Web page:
- Besides participants’ age and gender, we did not collect personal information. Other social and behavioral data collected in our study were collected completely anonymously. Age and gender information are always only reported in aggregated, anonymous ways.
- Vulnerable or dependent groups were explicitly not included.
- Experimental manipulation on the chatbot did not affect functional aspects of the intervention, but only affected style- and design-related features of the chatbot.
- Experimental manipulations being researched were not likely to upset or disturb participants and did not use socially sensitive topics as a basis for the scenario development.
Separate ANOVAs confirmed significant differences between the chatbot personas for the form of address (P=.02, ηp2=0.052), professional jargon (P=.006, ηp2=0.063), T/V distinction (P<.001, ηp2=0.578), small talk (P=.003, ηp2=0.070), self-disclosure (P<.001, ηp2=0.289), use of emojis (P<.001, ηp2=0.320), humor (P<.001, ηp2=0.173), and meta-relational talk (P=.003, ηp2=0.072) in the intended directions, but not for empathy exchanges (P=.31, ηp2=0.018) or greeting (P=.75, ηp2=0.006). Figure S4 (a-j) inillustrates the perceived differences between the chatbot personas. Since the manipulation of the interpersonal closeness cues worked as intended, except for empathy exchanges and greeting, the results provide partial support for hypothesis 1.
No-Choice Group: Effects of Randomly Assigned Chatbot Personas on Outcome Measures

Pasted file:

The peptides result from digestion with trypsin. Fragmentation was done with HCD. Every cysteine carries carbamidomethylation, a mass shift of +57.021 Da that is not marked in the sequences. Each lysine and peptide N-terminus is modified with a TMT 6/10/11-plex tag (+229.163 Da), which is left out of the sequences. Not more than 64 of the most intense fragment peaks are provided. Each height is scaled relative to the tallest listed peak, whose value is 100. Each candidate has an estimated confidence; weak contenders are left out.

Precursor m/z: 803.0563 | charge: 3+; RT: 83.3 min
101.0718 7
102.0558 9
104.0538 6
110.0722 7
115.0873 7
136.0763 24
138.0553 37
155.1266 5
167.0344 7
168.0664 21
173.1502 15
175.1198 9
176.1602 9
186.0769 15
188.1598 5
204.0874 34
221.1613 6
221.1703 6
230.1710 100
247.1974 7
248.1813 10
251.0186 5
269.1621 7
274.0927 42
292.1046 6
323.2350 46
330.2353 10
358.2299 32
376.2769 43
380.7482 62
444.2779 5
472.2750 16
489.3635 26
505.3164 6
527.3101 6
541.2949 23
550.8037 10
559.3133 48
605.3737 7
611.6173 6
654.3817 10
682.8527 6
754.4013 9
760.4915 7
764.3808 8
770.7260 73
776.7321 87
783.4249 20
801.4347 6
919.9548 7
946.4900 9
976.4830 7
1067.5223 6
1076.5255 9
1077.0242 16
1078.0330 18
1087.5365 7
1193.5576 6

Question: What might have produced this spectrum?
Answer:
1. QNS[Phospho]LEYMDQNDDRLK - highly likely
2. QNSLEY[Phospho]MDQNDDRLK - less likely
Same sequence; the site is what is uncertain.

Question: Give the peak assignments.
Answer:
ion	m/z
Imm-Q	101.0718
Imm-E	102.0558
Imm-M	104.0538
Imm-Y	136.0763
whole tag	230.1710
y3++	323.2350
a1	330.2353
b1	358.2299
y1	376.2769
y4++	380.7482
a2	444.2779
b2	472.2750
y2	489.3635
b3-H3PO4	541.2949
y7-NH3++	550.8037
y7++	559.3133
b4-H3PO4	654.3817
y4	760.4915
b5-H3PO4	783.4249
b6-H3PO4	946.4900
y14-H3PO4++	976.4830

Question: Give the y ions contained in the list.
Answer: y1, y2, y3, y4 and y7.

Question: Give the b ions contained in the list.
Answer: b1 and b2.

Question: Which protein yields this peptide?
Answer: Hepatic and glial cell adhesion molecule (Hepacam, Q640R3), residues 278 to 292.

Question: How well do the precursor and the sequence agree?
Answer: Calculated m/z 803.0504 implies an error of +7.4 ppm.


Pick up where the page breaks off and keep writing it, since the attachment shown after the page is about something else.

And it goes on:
Main and Interaction Effects
The MANOVA model specified with chatbot persona, participant gender, and participant age on all outcome variables (ie, interpersonal closeness, affective bond, and intention to use) showed no significant main effects for chatbot persona (P=.88) but did so for participant age (Wilks λ=0.897, F3,184=7.010, P<.001, ηp2=0.103) and participant gender (Wilks λ=0.952, F3,184=3.095, P=.03, ηp2=0.048). Moreover, a significant interaction effect was found for chatbot persona and participant age (Wilks λ=0.887, F9,448=2.518, P=.01, ηp2=0.040), showing small effect sizes.shows an overview of the MANOVA results.
As the MANOVA discerned significant effects, separate univariate ANOVAs were specified with the same factors as before for each outcome variable following the procedure described in Field .
These ANOVAs showed a significant main effect of participant gender on perceived interpersonal closeness (F1,186=5.923, P=.02, ηp2=0.031) and affective bond (F1,186=8.081, P=.005, ηp2=0.042), and they showed a significant main effect of participant age only on intention to use (F1,186=4.528, P=.04, ηp2=0.024).
The interaction effect of participant age and chatbot persona was significant for perceived interpersonal closeness (F1,186=3.046, P=.03, ηp2=0.047) and affective bond (F1,186=4.836, P=.003, ηp2=0.072) but not for the intention to use the chatbot (P=.10). An excerpt of the ANOVA results for the significant effects is depicted in. Insignificant effects in the ANOVAs were not further analyzed in the post hoc tests described in the following section.
|Effect||Wilks λ||F test (df)||P value||ηp2|
|Chatbot persona||0.976||0.490 (9, 448)||.88||0.008|